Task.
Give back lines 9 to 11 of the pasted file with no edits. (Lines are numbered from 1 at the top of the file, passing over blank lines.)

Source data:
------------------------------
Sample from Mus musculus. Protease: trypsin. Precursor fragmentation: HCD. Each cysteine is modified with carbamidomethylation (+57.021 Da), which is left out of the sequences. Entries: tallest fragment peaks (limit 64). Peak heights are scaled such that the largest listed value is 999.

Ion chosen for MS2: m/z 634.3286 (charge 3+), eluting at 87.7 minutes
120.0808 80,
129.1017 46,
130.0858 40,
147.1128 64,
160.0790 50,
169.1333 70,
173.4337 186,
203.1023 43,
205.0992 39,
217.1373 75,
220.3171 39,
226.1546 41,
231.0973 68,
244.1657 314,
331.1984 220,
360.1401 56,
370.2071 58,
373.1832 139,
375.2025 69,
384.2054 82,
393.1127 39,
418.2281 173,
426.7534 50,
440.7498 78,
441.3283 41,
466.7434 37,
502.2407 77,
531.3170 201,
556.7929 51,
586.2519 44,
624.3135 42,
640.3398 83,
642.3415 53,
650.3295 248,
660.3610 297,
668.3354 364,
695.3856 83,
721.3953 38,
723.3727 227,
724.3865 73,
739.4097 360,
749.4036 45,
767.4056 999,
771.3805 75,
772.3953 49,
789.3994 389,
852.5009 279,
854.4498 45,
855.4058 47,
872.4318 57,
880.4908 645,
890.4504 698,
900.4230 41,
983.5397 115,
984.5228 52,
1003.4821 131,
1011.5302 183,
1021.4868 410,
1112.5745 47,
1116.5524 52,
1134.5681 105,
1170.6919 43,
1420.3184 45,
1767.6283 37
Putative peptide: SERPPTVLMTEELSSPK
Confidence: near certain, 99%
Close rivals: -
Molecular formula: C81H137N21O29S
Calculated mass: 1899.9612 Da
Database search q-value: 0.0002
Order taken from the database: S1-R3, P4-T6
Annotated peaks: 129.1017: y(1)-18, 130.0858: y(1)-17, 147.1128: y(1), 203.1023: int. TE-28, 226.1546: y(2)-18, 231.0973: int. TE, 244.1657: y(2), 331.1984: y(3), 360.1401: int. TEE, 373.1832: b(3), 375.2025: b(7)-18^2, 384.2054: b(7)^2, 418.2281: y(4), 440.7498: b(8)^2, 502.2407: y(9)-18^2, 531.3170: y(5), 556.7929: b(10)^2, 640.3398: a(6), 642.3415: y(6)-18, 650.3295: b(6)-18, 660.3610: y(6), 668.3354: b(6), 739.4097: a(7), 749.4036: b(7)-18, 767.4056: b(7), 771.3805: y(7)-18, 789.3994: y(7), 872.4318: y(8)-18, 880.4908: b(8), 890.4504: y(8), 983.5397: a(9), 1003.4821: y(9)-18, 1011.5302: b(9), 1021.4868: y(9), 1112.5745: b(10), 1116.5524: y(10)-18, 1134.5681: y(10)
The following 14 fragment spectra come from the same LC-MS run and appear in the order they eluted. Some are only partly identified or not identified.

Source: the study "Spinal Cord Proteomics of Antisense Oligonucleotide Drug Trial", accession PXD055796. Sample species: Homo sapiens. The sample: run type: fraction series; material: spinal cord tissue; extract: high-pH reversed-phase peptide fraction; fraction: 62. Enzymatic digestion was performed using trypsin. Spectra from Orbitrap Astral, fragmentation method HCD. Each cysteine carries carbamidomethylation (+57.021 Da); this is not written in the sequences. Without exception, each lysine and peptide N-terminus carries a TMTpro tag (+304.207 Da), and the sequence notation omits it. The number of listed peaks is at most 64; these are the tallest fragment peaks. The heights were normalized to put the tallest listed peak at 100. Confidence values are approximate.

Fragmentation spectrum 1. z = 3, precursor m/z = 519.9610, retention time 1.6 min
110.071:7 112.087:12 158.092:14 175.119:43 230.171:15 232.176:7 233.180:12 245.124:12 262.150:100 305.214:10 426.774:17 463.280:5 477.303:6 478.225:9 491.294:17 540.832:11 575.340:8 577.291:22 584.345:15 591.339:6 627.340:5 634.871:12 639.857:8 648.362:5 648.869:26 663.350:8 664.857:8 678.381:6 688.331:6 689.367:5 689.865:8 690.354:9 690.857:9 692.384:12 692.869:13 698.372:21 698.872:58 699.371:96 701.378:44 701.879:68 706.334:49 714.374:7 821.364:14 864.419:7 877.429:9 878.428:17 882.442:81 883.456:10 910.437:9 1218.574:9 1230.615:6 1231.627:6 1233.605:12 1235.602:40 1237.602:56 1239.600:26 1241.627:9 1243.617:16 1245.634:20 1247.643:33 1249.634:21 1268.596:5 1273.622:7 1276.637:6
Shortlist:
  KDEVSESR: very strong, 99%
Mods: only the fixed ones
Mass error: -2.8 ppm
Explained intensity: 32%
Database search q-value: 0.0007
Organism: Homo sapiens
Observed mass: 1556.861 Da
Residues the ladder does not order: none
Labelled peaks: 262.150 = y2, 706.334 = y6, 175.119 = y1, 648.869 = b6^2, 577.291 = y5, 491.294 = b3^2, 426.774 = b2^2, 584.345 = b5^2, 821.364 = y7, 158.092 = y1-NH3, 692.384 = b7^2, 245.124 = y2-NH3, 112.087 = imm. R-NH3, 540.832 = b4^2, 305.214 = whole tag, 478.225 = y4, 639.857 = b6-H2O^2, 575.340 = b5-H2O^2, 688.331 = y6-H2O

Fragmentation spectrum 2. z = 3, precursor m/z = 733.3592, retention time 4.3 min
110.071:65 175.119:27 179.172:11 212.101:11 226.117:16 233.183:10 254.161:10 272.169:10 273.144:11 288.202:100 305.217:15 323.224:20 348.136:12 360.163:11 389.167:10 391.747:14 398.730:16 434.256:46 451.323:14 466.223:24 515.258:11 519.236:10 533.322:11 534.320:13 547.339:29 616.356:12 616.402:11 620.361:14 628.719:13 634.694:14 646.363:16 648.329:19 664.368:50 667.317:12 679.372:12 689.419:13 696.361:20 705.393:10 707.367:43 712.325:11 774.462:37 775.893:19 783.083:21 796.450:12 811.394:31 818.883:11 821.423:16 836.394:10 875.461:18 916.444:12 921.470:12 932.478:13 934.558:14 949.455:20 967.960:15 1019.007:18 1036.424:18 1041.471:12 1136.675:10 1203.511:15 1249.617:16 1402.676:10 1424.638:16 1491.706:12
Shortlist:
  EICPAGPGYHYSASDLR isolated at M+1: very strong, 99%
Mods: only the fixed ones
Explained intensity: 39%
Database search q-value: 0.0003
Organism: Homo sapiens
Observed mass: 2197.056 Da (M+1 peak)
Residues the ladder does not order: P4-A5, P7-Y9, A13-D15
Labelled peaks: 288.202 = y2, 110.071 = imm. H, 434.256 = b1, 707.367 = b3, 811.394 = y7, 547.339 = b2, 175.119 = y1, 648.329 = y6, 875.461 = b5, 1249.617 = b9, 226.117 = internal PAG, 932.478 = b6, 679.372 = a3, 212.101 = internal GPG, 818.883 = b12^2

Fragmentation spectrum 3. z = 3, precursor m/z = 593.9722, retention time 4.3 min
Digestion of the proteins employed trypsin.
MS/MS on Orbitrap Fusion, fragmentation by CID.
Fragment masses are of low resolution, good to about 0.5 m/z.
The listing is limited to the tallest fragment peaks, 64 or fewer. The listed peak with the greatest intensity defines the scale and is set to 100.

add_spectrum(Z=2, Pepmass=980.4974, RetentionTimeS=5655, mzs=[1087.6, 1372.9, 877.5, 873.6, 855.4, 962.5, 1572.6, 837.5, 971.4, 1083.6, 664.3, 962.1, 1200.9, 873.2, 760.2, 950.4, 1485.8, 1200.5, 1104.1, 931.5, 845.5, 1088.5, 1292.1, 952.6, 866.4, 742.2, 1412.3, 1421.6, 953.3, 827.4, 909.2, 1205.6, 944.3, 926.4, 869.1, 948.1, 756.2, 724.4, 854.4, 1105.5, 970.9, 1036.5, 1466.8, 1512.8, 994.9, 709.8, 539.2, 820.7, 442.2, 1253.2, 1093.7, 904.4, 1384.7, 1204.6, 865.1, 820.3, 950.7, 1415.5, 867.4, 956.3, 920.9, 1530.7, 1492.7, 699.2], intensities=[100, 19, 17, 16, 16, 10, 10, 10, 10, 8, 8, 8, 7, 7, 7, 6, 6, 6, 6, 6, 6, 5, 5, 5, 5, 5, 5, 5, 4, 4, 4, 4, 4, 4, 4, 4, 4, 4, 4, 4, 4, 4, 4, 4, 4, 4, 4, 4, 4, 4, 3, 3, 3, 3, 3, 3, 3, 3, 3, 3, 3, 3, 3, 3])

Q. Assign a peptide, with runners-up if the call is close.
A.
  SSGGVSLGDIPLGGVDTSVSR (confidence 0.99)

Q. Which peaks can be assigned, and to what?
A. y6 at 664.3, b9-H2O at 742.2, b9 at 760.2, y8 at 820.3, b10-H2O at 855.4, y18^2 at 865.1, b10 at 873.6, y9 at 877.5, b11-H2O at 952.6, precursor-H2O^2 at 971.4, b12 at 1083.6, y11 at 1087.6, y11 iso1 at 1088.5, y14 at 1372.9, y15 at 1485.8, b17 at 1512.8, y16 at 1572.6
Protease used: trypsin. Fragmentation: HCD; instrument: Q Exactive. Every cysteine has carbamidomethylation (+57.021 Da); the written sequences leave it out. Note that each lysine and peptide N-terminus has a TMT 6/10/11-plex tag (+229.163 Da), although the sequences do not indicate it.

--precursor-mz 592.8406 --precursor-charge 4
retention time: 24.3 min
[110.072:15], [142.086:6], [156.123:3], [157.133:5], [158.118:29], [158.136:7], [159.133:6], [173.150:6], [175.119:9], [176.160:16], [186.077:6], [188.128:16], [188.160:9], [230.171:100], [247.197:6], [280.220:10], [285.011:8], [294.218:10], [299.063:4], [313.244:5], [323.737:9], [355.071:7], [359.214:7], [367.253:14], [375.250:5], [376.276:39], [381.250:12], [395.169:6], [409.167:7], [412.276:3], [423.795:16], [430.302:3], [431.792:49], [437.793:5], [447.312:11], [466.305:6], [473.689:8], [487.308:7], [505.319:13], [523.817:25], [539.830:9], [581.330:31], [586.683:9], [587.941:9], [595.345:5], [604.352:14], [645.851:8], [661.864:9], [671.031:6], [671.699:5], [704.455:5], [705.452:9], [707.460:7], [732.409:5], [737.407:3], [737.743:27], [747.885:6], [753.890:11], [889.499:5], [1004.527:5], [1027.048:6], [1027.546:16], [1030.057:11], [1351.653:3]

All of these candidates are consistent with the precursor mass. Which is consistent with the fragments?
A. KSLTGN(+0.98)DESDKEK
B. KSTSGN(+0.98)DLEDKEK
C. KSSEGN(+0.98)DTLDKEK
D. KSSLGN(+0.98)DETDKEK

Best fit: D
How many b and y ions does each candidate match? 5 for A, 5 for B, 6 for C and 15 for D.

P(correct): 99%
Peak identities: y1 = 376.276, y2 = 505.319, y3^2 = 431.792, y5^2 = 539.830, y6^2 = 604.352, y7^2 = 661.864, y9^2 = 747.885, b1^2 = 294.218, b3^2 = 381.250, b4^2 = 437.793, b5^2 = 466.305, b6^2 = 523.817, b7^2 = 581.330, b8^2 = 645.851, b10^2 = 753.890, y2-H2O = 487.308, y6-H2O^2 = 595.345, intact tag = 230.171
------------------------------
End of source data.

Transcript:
173.4337 186,
203.1023 43,
205.0992 39,